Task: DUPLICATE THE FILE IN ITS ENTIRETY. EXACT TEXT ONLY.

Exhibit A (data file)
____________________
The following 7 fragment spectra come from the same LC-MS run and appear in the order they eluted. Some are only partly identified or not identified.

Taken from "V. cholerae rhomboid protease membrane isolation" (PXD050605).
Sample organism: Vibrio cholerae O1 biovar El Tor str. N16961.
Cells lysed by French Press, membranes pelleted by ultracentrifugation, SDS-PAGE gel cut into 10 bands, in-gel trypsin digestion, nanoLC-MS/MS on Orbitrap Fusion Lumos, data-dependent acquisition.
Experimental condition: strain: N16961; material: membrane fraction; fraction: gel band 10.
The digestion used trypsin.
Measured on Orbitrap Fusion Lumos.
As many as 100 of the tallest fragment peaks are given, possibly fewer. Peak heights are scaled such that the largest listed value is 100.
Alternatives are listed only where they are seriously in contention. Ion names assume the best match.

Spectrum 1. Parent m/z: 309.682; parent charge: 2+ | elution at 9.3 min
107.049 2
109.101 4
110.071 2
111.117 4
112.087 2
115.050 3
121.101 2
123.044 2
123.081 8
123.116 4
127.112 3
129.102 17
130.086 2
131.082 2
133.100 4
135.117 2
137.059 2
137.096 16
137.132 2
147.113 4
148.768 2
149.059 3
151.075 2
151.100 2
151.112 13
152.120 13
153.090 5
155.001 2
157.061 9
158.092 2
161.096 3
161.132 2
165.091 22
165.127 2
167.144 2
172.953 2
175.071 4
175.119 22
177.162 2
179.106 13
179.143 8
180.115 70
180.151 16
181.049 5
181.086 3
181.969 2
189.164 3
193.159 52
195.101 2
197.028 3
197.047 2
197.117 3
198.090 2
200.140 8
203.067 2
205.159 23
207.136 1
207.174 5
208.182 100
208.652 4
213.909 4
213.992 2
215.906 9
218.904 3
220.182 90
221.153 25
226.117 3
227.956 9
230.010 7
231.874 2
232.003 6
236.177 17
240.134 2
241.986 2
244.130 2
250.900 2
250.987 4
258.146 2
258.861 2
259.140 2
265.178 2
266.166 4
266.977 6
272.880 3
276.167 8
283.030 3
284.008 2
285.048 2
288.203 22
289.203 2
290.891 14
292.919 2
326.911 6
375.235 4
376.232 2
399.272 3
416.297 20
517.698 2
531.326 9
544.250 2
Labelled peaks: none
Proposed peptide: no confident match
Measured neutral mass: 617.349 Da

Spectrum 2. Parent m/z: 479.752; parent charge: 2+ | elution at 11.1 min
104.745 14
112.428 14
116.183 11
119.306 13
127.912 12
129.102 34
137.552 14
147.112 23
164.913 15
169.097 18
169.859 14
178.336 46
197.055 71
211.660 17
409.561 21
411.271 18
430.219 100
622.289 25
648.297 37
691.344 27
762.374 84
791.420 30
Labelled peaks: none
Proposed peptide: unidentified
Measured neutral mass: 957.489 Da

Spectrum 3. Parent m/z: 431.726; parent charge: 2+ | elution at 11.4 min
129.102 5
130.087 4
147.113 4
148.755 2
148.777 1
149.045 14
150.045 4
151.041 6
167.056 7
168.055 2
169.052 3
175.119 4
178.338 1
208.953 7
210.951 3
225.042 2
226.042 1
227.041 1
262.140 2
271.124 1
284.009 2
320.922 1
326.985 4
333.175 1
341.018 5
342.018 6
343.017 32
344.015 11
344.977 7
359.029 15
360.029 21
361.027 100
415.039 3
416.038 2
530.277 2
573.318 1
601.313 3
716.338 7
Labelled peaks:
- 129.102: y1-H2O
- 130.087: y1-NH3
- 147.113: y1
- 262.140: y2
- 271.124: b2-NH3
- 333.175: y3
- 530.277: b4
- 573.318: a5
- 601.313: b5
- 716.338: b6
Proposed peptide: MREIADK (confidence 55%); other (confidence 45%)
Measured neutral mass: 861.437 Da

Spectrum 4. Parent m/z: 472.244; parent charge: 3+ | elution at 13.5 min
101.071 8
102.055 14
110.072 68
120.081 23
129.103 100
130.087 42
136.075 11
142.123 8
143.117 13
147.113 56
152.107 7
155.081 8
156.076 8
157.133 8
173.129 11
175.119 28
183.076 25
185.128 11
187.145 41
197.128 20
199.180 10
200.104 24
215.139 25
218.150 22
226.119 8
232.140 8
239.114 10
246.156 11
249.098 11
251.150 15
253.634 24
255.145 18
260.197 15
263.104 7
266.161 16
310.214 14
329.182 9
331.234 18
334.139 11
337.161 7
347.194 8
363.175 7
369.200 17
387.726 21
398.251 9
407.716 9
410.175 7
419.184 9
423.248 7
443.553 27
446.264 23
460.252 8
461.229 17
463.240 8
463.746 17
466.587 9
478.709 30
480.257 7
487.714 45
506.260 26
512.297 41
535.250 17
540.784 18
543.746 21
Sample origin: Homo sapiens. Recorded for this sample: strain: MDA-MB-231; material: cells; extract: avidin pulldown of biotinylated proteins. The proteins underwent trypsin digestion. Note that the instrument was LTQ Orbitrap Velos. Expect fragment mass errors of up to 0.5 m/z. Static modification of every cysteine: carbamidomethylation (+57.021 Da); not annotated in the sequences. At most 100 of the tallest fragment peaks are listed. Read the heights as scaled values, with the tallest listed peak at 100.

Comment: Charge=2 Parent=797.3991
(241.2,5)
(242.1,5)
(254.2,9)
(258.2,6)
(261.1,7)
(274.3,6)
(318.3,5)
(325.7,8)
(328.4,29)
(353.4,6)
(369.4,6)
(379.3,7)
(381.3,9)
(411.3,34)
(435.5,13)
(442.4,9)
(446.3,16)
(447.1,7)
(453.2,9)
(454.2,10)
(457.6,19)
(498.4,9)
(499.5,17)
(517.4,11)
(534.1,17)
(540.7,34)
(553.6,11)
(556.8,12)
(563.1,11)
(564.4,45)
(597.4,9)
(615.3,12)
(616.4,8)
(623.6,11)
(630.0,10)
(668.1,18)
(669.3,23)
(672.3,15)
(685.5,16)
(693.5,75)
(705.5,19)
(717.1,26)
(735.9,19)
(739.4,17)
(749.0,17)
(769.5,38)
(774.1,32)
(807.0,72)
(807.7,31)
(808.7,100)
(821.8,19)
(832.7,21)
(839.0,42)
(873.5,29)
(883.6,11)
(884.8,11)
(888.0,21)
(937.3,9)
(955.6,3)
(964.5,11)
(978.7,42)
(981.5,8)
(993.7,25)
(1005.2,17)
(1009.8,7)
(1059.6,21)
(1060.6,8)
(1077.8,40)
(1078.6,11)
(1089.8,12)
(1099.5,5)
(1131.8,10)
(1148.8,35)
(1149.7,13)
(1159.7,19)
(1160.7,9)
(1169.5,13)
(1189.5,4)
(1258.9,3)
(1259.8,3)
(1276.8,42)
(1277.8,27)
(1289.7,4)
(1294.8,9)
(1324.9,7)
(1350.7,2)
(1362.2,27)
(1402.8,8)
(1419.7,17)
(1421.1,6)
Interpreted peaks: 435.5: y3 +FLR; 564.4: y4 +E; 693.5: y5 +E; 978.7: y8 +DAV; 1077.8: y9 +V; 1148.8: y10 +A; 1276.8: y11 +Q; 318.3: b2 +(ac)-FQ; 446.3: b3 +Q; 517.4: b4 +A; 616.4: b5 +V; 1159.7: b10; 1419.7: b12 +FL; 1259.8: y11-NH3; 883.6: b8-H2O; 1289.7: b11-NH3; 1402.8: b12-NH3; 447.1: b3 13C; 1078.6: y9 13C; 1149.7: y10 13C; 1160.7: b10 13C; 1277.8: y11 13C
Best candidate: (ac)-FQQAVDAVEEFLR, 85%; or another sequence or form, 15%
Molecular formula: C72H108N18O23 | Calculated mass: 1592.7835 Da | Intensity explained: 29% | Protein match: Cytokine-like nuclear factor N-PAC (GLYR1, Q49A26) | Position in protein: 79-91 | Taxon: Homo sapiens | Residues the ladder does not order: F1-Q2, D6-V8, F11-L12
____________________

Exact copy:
The following 7 fragment spectra come from the same LC-MS run and appear in the order they eluted. Some are only partly identified or not identified.

Taken from "V. cholerae rhomboid protease membrane isolation" (PXD050605).
Sample organism: Vibrio cholerae O1 biovar El Tor str. N16961.
Cells lysed by French Press, membranes pelleted by ultracentrifugation, SDS-PAGE gel cut into 10 bands, in-gel trypsin digestion, nanoLC-MS/MS on Orbitrap Fusion Lumos, data-dependent acquisition.
Experimental condition: strain: N16961; material: membrane fraction; fraction: gel band 10.
The digestion used trypsin.
Measured on Orbitrap Fusion Lumos.
As many as 100 of the tallest fragment peaks are given, possibly fewer. Peak heights are scaled such that the largest listed value is 100.
Alternatives are listed only where they are seriously in contention. Ion names assume the best match.

Spectrum 1. Parent m/z: 309.682; parent charge: 2+ | elution at 9.3 min
107.049 2
109.101 4
110.071 2
111.117 4
112.087 2
115.050 3
121.101 2
123.044 2
123.081 8
123.116 4
127.112 3
129.102 17
130.086 2
131.082 2
133.100 4
135.117 2
137.059 2
137.096 16
137.132 2
147.113 4
148.768 2
149.059 3
151.075 2
151.100 2
151.112 13
152.120 13
153.090 5
155.001 2
157.061 9
158.092 2
161.096 3
161.132 2
165.091 22
165.127 2
167.144 2
172.953 2
175.071 4
175.119 22
177.162 2
179.106 13
179.143 8
180.115 70
180.151 16
181.049 5
181.086 3
181.969 2
189.164 3
193.159 52
195.101 2
197.028 3
197.047 2
197.117 3
198.090 2
200.140 8
203.067 2
205.159 23
207.136 1
207.174 5
208.182 100
208.652 4
213.909 4
213.992 2
215.906 9
218.904 3
220.182 90
221.153 25
226.117 3
227.956 9
230.010 7
231.874 2
232.003 6
236.177 17
240.134 2
241.986 2
244.130 2
250.900 2
250.987 4
258.146 2
258.861 2
259.140 2
265.178 2
266.166 4
266.977 6
272.880 3
276.167 8
283.030 3
284.008 2
285.048 2
288.203 22
289.203 2
290.891 14
292.919 2
326.911 6
375.235 4
376.232 2
399.272 3
416.297 20
517.698 2
531.326 9
544.250 2
Labelled peaks: none
Proposed peptide: no confident match
Measured neutral mass: 617.349 Da

Spectrum 2. Parent m/z: 479.752; parent charge: 2+ | elution at 11.1 min
104.745 14
112.428 14
116.183 11
119.306 13
127.912 12
129.102 34
137.552 14
147.112 23
164.913 15
169.097 18
169.859 14
178.336 46
197.055 71
211.660 17
409.561 21
411.271 18
430.219 100
622.289 25
648.297 37
691.344 27
762.374 84
791.420 30
Labelled peaks: none
Proposed peptide: unidentified
Measured neutral mass: 957.489 Da

Spectrum 3. Parent m/z: 431.726; parent charge: 2+ | elution at 11.4 min
129.102 5
130.087 4
147.113 4
148.755 2
148.777 1
149.045 14
150.045 4
151.041 6
167.056 7
168.055 2
169.052 3
175.119 4
178.338 1
208.953 7
210.951 3
225.042 2
226.042 1
227.041 1
262.140 2
271.124 1
284.009 2
320.922 1
326.985 4
333.175 1
341.018 5
342.018 6
343.017 32
344.015 11
344.977 7
359.029 15
360.029 21
361.027 100
415.039 3
416.038 2
530.277 2
573.318 1
601.313 3
716.338 7
Labelled peaks:
- 129.102: y1-H2O
- 130.087: y1-NH3
- 147.113: y1
- 262.140: y2
- 271.124: b2-NH3
- 333.175: y3
- 530.277: b4
- 573.318: a5
- 601.313: b5
- 716.338: b6
Proposed peptide: MREIADK (confidence 55%); other (confidence 45%)
Measured neutral mass: 861.437 Da

Spectrum 4. Parent m/z: 472.244; parent charge: 3+ | elution at 13.5 min
101.071 8
102.055 14
110.072 68
120.081 23
129.103 100
130.087 42
136.075 11
142.123 8
143.117 13
147.113 56
152.107 7
155.081 8
156.076 8
157.133 8
173.129 11
175.119 28
183.076 25
185.128 11
187.145 41
197.128 20
199.180 10
200.104 24
215.139 25
218.150 22
226.119 8
232.140 8
239.114 10
246.156 11
249.098 11
251.150 15
253.634 24
255.145 18
260.197 15
263.104 7
266.161 16
310.214 14
329.182 9
331.234 18
334.139 11
337.161 7
347.194 8
363.175 7
369.200 17
387.726 21
398.251 9
407.716 9
410.175 7
419.184 9
423.248 7
443.553 27
446.264 23
460.252 8
461.229 17
463.240 8
463.746 17
466.587 9
478.709 30
480.257 7
487.714 45
506.260 26
512.297 41
535.250 17
540.784 18
543.746 21
Sample origin: Homo sapiens. Recorded for this sample: strain: MDA-MB-231; material: cells; extract: avidin pulldown of biotinylated proteins. The proteins underwent trypsin digestion. Note that the instrument was LTQ Orbitrap Velos. Expect fragment mass errors of up to 0.5 m/z. Static modification of every cysteine: carbamidomethylation (+57.021 Da); not annotated in the sequences. At most 100 of the tallest fragment peaks are listed. Read the heights as scaled values, with the tallest listed peak at 100.

Comment: Charge=2 Parent=797.3991
(241.2,5)
(242.1,5)
(254.2,9)
(258.2,6)
(261.1,7)
(274.3,6)
(318.3,5)
(325.7,8)
(328.4,29)
(353.4,6)
(369.4,6)
(379.3,7)
(381.3,9)
(411.3,34)
(435.5,13)
(442.4,9)
(446.3,16)
(447.1,7)
(453.2,9)
(454.2,10)
(457.6,19)
(498.4,9)
(499.5,17)
(517.4,11)
(534.1,17)
(540.7,34)
(553.6,11)
(556.8,12)
(563.1,11)
(564.4,45)
(597.4,9)
(615.3,12)
(616.4,8)
(623.6,11)
(630.0,10)
(668.1,18)
(669.3,23)
(672.3,15)
(685.5,16)
(693.5,75)
(705.5,19)
(717.1,26)
(735.9,19)
(739.4,17)
(749.0,17)
(769.5,38)
(774.1,32)
(807.0,72)
(807.7,31)
(808.7,100)
(821.8,19)
(832.7,21)
(839.0,42)
(873.5,29)
(883.6,11)
(884.8,11)
(888.0,21)
(937.3,9)
(955.6,3)
(964.5,11)
(978.7,42)
(981.5,8)
(993.7,25)
(1005.2,17)
(1009.8,7)
(1059.6,21)
(1060.6,8)
(1077.8,40)
(1078.6,11)
(1089.8,12)
(1099.5,5)
(1131.8,10)
(1148.8,35)
(1149.7,13)
(1159.7,19)
(1160.7,9)
(1169.5,13)
(1189.5,4)
(1258.9,3)
(1259.8,3)
(1276.8,42)
(1277.8,27)
(1289.7,4)
(1294.8,9)
(1324.9,7)
(1350.7,2)
(1362.2,27)
(1402.8,8)
(1419.7,17)
(1421.1,6)
Interpreted peaks: 435.5: y3 +FLR; 564.4: y4 +E; 693.5: y5 +E; 978.7: y8 +DAV; 1077.8: y9 +V; 1148.8: y10 +A; 1276.8: y11 +Q; 318.3: b2 +(ac)-FQ; 446.3: b3 +Q; 517.4: b4 +A; 616.4: b5 +V; 1159.7: b10; 1419.7: b12 +FL; 1259.8: y11-NH3; 883.6: b8-H2O; 1289.7: b11-NH3; 1402.8: b12-NH3; 447.1: b3 13C; 1078.6: y9 13C; 1149.7: y10 13C; 1160.7: b10 13C; 1277.8: y11 13C
Best candidate: (ac)-FQQAVDAVEEFLR, 85%; or another sequence or form, 15%
Molecular formula: C72H108N18O23 | Calculated mass: 1592.7835 Da | Intensity explained: 29% | Protein match: Cytokine-like nuclear factor N-PAC (GLYR1, Q49A26) | Position in protein: 79-91 | Taxon: Homo sapiens | Residues the ladder does not order: F1-Q2, D6-V8, F11-L12